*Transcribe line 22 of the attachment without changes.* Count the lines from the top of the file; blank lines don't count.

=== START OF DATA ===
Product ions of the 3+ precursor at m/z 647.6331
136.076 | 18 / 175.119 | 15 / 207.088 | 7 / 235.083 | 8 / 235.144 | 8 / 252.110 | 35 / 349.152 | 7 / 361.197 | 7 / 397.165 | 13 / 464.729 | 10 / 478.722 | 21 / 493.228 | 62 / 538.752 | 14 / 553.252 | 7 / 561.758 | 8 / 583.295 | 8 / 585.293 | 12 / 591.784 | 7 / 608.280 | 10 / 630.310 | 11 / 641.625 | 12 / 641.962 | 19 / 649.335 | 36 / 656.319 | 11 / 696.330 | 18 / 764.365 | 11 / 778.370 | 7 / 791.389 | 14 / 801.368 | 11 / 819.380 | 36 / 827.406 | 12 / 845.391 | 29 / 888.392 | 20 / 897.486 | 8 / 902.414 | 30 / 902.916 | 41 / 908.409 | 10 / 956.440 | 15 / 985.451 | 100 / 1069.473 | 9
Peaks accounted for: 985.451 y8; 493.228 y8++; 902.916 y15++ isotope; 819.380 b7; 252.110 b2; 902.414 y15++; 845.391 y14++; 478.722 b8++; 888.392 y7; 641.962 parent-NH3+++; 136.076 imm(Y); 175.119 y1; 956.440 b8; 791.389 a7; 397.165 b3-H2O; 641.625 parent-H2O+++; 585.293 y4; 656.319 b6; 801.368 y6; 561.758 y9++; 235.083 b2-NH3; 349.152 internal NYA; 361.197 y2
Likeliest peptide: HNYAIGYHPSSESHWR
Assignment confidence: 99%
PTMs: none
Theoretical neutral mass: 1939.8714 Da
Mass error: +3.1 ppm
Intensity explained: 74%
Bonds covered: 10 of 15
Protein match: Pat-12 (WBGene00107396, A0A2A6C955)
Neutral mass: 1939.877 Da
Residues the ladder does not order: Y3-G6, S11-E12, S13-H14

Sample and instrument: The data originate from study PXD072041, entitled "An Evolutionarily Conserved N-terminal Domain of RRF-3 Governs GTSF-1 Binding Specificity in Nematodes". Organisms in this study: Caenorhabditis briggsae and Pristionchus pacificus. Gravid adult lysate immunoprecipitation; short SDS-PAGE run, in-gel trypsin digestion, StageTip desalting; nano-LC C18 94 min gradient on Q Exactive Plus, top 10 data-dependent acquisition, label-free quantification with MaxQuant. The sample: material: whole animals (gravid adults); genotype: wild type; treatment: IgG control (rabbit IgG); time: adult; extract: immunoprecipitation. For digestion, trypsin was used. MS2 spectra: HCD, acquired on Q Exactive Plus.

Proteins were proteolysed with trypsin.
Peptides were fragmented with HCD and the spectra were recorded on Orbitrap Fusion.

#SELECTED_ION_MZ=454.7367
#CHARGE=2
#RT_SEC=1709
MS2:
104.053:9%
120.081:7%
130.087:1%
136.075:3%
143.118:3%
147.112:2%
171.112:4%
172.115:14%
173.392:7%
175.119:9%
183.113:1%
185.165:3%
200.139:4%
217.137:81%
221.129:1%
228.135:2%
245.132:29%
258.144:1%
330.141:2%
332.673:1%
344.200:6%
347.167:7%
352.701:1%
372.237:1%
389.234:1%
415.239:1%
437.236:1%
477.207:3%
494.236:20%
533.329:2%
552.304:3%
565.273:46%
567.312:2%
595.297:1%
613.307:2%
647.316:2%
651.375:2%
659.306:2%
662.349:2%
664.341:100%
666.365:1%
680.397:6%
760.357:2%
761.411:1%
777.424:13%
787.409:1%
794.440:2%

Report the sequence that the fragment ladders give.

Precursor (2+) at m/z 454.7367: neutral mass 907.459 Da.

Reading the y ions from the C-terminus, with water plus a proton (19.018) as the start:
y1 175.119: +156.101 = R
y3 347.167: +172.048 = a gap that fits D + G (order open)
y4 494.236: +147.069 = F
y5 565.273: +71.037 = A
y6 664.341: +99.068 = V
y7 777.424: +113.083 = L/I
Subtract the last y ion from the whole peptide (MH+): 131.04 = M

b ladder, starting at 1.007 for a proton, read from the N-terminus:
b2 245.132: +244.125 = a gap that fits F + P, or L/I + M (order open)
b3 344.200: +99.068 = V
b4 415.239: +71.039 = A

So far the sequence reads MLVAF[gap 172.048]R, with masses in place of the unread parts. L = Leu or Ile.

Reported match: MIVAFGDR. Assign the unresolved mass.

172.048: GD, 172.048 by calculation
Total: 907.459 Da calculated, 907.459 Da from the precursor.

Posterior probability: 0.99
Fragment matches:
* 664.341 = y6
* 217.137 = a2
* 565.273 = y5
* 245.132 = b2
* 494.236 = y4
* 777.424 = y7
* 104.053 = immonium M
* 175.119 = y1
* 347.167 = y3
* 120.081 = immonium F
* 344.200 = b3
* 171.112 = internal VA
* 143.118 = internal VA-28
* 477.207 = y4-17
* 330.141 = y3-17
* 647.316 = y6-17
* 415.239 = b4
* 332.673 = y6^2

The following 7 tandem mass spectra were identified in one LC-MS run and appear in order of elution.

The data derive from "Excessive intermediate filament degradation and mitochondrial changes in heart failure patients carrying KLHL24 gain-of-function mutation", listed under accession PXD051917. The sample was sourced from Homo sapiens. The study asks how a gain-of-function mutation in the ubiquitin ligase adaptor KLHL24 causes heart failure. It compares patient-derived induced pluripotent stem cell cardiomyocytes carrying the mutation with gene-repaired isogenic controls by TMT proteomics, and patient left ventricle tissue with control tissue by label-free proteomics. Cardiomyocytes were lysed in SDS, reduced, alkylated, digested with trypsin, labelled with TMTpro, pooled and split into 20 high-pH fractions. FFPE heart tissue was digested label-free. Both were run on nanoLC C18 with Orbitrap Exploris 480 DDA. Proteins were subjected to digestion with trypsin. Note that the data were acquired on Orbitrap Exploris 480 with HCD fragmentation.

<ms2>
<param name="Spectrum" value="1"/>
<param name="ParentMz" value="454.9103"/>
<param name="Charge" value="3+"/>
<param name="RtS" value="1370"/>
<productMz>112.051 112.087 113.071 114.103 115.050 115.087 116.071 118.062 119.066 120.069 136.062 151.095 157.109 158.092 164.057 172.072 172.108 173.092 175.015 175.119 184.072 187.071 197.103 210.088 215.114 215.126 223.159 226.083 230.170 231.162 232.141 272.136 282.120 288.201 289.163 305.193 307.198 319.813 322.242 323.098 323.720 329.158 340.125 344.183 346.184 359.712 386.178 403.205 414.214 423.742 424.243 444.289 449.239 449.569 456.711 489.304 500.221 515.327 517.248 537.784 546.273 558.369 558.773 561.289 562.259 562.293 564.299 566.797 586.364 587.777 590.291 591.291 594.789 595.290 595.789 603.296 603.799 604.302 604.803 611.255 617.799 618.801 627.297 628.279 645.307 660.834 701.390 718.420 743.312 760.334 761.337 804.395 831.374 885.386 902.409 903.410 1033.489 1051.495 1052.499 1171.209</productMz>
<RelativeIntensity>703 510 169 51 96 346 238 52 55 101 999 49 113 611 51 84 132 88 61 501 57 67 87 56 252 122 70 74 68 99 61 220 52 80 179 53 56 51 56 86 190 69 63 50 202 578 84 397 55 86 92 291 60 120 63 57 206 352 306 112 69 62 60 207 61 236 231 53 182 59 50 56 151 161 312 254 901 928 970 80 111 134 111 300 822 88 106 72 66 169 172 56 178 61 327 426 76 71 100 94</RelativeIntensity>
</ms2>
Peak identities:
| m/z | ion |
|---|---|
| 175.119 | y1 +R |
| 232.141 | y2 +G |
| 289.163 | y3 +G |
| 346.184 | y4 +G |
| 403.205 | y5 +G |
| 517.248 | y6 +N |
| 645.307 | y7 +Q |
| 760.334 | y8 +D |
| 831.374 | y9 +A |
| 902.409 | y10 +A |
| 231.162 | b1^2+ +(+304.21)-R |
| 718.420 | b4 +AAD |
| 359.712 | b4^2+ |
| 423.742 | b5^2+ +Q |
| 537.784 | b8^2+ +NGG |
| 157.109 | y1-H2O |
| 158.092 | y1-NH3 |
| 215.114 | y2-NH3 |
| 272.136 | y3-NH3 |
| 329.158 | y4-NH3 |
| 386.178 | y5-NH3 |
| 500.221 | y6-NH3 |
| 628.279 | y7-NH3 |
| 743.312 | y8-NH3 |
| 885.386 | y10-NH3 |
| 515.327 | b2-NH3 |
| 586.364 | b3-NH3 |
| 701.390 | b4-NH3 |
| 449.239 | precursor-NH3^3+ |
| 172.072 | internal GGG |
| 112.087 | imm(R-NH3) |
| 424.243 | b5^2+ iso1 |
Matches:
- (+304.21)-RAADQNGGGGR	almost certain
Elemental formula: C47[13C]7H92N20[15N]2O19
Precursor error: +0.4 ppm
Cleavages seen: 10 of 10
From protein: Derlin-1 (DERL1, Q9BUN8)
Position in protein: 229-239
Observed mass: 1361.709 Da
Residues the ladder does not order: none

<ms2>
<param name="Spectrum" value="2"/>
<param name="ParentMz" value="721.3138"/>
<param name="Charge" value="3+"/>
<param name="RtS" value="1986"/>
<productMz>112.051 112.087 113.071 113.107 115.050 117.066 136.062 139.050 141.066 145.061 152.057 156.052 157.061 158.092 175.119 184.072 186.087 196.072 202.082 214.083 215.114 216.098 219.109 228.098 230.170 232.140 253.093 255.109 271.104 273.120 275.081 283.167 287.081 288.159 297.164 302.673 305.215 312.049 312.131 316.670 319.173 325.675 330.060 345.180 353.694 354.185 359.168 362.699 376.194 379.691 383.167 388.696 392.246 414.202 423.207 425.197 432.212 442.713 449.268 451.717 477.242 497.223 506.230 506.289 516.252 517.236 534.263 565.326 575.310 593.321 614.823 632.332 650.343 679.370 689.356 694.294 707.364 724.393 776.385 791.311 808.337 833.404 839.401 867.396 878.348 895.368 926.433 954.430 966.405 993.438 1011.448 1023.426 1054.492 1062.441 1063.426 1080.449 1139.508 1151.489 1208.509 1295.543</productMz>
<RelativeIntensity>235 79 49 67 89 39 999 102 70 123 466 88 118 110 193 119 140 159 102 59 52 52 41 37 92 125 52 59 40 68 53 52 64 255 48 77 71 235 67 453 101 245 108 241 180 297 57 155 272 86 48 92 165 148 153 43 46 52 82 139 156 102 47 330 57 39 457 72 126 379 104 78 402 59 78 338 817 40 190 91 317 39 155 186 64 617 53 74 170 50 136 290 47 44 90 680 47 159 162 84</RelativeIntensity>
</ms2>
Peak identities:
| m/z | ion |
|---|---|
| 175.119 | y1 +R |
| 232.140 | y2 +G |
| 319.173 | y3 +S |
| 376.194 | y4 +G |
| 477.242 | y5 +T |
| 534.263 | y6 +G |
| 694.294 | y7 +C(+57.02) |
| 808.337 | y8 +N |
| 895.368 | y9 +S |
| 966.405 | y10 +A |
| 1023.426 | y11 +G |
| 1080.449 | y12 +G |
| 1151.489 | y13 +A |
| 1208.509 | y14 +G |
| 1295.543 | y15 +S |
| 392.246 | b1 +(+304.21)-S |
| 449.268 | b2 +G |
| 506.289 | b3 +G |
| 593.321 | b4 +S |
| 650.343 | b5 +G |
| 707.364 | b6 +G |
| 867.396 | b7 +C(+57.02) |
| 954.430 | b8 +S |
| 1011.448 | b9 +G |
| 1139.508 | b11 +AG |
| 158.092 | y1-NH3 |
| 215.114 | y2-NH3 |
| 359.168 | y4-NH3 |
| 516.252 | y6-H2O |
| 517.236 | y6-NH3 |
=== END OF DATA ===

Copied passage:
120.081:7%